Many of us out there know that project-based learning (PBL) inspires students to understand core content knowledge more deeply and gain key skills for success in college and career. Many of us have also directly contributed to results for students on state tests, college-going, and college persistence metrics.
In addition, we know from surveys and focus groups that most of our students are engaged and excited about learning; however, until now, we did not have a rigorous experimental design study approved by the United States Department of Education.
Here's some exciting news: the Regional Education Laboratory West (REL West), just released a report called: Effects of Problem Based Economics on High School Economics Instruction. Designed as an in-school, randomized controlled trial that tested the effectiveness of a problem-based economics (PBE) curriculum developed by the Buck Institute for Education (BIE) on student learning and problem solving skills. (Full disclosure: I helped create the curriculum as a teacher in the late 90's and I serve on the BIE Board of Directors.)
From the BIE website:
Experimental Study of BIE Project-Based Economics Units
Finkelstein, N., Hanson, T., Huang, C.-W., Hirschman, B., and Huang, M. (2010).
A study, conducted by WestEd's Regional Educational Laboratory West (REL West), addresses the following key research questions:
- Does PBE increase student content learning, motivation to learn economics, and problem-solving skills?
- Does PBE increase teacher knowledge in economics and teacher interest in teaching economics?
This federally funded experimental study examined the combined impact of a one-week summer professional development institute and the use of the BIE Project-Based Economics curriculum on the economic knowledge of approximately 7,000 twelfth grade students taught by 76 teachers in 66 high schools. Student outcomes that were studied included scores on the standardized Test of Economic Literacy (TEL), scores on performance assessments of student conceptual understanding. Teacher outcomes included confidence in teaching economics and satisfaction with teaching materials.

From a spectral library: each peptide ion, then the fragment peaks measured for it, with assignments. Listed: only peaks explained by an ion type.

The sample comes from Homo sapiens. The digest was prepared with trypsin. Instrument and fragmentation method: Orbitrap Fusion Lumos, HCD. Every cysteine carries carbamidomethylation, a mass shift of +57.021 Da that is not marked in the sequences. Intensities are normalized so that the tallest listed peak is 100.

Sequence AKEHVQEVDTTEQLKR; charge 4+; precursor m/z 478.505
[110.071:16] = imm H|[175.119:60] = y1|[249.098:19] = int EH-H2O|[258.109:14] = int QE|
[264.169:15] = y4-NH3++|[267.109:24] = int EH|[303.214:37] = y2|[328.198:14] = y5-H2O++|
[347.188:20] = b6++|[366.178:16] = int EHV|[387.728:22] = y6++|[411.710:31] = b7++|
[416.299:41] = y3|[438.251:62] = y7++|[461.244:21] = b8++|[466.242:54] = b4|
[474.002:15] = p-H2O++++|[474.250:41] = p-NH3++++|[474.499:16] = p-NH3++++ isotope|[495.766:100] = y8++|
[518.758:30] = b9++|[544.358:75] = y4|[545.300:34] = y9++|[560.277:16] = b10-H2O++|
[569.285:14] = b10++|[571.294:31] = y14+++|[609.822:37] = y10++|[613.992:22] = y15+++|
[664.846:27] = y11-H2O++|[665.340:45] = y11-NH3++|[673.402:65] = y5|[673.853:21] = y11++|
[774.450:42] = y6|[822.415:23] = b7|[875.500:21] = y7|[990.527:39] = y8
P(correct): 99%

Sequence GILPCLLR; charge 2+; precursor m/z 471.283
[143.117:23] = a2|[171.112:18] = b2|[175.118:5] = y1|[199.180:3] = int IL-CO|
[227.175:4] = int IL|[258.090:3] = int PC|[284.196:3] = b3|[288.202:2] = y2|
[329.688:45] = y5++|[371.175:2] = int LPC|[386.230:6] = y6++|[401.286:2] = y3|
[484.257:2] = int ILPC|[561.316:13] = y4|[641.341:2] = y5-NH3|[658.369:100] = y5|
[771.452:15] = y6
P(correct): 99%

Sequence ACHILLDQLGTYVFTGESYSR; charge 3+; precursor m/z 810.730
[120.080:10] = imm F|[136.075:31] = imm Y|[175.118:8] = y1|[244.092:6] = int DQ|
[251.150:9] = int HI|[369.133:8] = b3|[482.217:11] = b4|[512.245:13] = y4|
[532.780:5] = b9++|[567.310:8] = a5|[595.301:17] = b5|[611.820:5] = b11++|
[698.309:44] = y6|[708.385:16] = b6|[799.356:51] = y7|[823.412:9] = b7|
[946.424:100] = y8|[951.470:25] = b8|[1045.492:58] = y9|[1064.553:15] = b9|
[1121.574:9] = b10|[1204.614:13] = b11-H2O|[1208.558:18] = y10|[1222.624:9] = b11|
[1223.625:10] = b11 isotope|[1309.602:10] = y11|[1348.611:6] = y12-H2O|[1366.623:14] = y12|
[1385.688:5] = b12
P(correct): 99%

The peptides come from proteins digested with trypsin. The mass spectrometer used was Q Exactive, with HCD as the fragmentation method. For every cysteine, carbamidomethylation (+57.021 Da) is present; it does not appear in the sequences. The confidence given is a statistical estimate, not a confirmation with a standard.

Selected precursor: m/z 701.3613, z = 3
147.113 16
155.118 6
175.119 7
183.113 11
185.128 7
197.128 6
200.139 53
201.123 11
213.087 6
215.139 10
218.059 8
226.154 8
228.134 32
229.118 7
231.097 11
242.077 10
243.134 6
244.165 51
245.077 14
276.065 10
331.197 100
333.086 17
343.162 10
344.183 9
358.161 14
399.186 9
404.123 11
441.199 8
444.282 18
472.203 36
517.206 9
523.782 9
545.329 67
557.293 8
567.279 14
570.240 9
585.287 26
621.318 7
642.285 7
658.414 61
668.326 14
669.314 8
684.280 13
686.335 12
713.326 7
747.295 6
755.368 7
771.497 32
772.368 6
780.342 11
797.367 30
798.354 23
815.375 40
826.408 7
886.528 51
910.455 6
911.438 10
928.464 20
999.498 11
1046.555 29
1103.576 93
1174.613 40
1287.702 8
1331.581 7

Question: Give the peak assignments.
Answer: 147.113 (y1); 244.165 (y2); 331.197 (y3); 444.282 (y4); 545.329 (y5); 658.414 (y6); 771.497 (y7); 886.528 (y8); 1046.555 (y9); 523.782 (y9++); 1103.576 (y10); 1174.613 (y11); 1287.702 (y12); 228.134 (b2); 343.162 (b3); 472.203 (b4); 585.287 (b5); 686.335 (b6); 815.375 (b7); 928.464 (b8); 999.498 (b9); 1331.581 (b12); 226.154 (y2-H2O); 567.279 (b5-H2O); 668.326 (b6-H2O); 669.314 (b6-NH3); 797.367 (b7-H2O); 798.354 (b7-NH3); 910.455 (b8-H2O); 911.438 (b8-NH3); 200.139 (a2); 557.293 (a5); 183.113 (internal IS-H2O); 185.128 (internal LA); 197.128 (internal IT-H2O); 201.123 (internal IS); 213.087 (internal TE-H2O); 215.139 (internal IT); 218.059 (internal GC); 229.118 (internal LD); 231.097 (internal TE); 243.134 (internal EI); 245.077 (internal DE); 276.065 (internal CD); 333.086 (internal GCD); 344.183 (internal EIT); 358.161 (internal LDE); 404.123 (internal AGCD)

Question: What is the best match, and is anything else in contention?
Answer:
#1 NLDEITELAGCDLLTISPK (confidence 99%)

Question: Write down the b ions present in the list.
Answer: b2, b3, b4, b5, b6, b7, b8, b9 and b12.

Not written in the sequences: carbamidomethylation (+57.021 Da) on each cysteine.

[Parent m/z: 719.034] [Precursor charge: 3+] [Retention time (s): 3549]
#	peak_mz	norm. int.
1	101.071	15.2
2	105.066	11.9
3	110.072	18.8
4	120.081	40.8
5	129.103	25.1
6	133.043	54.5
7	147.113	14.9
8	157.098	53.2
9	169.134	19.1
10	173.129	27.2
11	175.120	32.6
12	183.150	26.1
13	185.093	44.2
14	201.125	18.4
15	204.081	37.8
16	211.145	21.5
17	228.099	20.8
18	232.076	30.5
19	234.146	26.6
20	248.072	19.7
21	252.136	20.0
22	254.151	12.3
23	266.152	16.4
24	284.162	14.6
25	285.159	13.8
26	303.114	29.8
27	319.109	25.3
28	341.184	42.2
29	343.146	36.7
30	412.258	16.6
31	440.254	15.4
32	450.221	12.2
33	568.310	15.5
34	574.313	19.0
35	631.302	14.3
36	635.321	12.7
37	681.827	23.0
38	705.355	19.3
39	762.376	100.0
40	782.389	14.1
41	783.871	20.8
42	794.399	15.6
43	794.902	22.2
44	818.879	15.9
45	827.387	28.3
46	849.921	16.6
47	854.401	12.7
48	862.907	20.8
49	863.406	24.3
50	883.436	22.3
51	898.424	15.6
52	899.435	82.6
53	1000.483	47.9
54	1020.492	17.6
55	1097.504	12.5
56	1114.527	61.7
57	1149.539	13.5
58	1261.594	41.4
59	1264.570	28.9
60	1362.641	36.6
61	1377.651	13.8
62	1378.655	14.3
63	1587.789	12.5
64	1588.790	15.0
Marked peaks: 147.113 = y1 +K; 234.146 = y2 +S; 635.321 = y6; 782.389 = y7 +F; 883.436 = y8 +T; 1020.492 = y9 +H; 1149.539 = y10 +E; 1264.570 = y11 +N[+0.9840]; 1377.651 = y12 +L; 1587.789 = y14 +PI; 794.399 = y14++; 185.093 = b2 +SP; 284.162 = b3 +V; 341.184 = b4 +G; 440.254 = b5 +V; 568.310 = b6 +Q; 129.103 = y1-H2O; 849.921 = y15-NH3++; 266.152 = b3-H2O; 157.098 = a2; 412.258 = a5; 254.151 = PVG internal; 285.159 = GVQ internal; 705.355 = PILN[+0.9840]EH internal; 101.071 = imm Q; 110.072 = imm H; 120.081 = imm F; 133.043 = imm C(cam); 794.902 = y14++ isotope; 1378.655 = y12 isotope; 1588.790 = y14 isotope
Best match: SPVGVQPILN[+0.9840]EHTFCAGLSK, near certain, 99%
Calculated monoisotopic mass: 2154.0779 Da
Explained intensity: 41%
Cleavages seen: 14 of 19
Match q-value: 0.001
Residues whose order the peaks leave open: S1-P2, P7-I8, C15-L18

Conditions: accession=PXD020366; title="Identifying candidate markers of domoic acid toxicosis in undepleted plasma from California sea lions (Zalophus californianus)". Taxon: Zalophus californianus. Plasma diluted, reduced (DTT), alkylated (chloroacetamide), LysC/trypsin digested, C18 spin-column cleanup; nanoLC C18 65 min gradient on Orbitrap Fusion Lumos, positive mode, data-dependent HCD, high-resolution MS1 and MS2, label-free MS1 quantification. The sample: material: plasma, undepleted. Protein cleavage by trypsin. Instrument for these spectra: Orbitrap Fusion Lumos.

Both high school students and their teachers benefit:
- Students outscored their peers in the control group who received the more typical textbook- and lecture-driven approach.
- Students also scored higher on measures of problem-solving skills and their application to real-world economic challenges
- Teachers scored higher in satisfaction with teaching material and methods than those in the control group.
As exciting as this news is for practitioners and school leaders who support PBL, I am still left with some essential questions:
Do you think more people will decide to use PBL because we now have "hard" data to confirm our beliefs about student learning? If not, what will it take to convince them to use a PBL approach? Does data really help convince people to change practice? If not, what does?
What do you think?